Why does it seem that so many times God’s creation thinks it knows better than God? God created us. He made the rules and he inspired the Bible. The Bible is God’s word, and Proverbs reminds us that every word in the Bible is flawless. When we decide to change, water down, or ignore what is written we are only deceiving ourselves. Proverbs says that God will rebuke us and prove us a liar. So I encourage you to familiarize yourself with the Bible. Let the Holy Spirit teach you its meaning and its intent. Accept it as holy objective truth that will always be true no matter what the world says or what we ourselves experience, because no one wants to be rebuked and proven a liar.


God’s words are flawless. The Bible will never require updating or correction. It was true when it was written, it is true today, and it will remain true until Jesus returns and life as we know it comes to a end. If our pride or our culture leads us to believe that we know better than God, then Proverbs tells us that God will rebuke us and prove us a liar. I pray that you and I take these words to heart.


Patience to Overlook


I believe it is human nature to want to see those who do wrong get their just punishment. Even as believers, we may want to chime in on what each wrongdoer’s punishment should look like. I watch a lot of true crime shows and I feel really good when I hear that a murderer is caught and even better when I hear that the sentence fits the crime. At times, we can let that mentality translate to those who have in some way offended us. We may want them to get what’s coming to them, so to speak. It is true that we worship a just God, but the Bible reminds us that it is not for us to judge and it is not for us to avenge. Those things are in God’s hands. Proverbs goes so far as to tell us that it is wisdom to overlook an offense. It says in Proverbs 19:11:

“A man’s wisdom gives him patience; it is to his glory to overlook an offense.”

If we examine the life of Jesus, it is easy to see that he was extremely patient and able to overlook several offenses. He was patient with the woman who was about to be stoned for her adulterous acts when he didn’t have to be. And he forgave those who mocked him, even while he was on the cross! In as much as possible, we are to be like Jesus. Proverbs tells us that if we want to be wise, we need to be patient with others even to the point of overlooking an offense.


Proverbs tells us that, “a man’s wisdom gives him patience; it is to his glory to overlook an offense.” If you stop and think about what has been forgiven us by our Lord and Savior, any offense by any human pales in comparison to how far we fall short of the glory of God. Though knowing this, it still may not be easy to forgive an offense. But that is what we are called to do. I don’t think we are being told that we are to be treated like a door mat, but we are to treat others the way we would want to be treated. And I would venture to guess that when you offend someone, either by mistake or knowing full well what you’re doing, you’d want that person to overlook it. So, I encourage you to do what Proverbs says. In as much as possible, overlook an offense.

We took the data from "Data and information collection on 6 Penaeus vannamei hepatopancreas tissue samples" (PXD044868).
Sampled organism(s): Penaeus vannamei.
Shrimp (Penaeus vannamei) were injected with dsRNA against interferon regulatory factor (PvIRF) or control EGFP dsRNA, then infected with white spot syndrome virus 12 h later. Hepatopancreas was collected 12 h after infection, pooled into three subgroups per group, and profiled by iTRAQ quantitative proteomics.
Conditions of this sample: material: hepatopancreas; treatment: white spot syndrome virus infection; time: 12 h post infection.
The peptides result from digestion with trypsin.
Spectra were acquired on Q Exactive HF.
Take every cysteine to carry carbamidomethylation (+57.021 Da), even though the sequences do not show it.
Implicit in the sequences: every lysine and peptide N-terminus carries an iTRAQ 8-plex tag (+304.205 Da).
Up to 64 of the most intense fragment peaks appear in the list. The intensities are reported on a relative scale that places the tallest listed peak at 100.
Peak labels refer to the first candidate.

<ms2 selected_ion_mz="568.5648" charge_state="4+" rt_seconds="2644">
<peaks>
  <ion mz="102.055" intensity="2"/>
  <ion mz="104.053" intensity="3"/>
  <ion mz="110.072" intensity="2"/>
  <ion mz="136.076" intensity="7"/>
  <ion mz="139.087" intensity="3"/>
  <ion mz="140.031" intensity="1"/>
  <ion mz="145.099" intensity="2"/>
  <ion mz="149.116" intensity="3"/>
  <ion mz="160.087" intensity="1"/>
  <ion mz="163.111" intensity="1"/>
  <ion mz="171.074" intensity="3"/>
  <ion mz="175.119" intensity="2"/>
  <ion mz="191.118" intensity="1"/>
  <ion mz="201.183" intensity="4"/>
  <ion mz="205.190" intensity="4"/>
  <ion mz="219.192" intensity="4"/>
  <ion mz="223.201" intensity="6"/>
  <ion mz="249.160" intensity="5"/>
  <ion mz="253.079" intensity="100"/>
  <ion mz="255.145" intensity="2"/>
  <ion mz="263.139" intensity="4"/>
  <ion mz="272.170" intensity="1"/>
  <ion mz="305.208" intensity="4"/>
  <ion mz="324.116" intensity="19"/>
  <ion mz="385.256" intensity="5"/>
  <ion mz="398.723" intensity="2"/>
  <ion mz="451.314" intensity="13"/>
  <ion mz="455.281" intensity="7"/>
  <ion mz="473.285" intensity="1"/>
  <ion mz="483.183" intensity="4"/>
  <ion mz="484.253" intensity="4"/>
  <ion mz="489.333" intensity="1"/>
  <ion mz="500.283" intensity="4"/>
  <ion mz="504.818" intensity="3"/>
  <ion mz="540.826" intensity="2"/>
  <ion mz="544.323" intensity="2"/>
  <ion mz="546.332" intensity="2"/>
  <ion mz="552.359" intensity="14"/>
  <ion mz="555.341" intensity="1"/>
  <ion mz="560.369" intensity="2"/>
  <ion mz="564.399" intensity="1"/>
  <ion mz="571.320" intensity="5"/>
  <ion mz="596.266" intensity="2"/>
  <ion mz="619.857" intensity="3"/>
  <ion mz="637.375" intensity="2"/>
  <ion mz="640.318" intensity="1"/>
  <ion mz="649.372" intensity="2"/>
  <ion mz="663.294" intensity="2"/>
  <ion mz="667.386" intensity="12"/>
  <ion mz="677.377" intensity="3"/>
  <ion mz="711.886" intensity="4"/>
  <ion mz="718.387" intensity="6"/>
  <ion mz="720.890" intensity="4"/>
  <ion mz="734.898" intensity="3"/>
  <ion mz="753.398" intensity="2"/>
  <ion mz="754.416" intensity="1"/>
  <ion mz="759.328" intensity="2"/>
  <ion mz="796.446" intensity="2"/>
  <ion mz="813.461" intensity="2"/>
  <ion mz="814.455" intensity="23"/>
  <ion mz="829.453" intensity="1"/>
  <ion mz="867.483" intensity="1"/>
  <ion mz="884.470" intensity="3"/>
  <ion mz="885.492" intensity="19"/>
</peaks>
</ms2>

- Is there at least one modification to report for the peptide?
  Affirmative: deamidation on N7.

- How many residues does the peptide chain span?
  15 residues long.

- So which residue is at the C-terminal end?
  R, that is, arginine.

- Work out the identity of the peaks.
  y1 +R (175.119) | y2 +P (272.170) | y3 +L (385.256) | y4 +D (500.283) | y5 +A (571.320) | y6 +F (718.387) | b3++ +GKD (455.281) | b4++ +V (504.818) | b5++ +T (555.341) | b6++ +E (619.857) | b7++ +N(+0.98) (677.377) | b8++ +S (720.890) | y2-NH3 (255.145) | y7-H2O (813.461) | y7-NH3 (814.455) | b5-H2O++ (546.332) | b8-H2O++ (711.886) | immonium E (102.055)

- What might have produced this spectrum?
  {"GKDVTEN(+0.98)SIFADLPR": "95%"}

Cry of the Poor


Have you ever heard the saying, “forewarned is forearmed”? The basic principle behind the saying is that if we are warned about something, it is almost as if we are armed to defend ourselves because we will be prepared and not taken by surprise. Proverbs 21:13 sends us a warning that should help us become forearmed. It says:

“If a man shuts his ears to the cry of the poor, he too will cry out and not be answered.”

God cares about the poor. In this verse, we are warned not to shut our ears to them. In another place, the Bible highlights how much God cares about the orphans and widows by calling believers to specifically care for them as well. God doesn’t take on the responsibility of caring for the poor and less fortunate by himself. He leaves much of that to his believers; those of us who call ourselves Christians and bow our knee to our Lord Jesus. It is our job to answer the cries of the poor. If we don’t do it, who will? I believe that God will figure a way to accomplish his goal if we fail, but who of us doesn’t want our cries answered? The scripture clearly says, “If a man shuts his ears to the cry of the poor, he too will cry out and not be heard.” Do you want to be heard when you cry out? I know that I do. So, I encourage you to open your ears to the cry of the poor.


Proverbs warns us that “if a man shuts his ears to the cry of the poor, he too will cry out and not be heard.” You don’t have to be rich to help those who are poor. Just reach out in some way. Volunteer at an organization that ministers to the less fortunate. Pray for those who are in need. When the opportunity arises, or God lays someone on your heart who is in need, be quick to respond. Make no mistake, when we help the poor, God notices – especially when they are crying out for help. And when we shut our ears to their cry, well, he notices that too.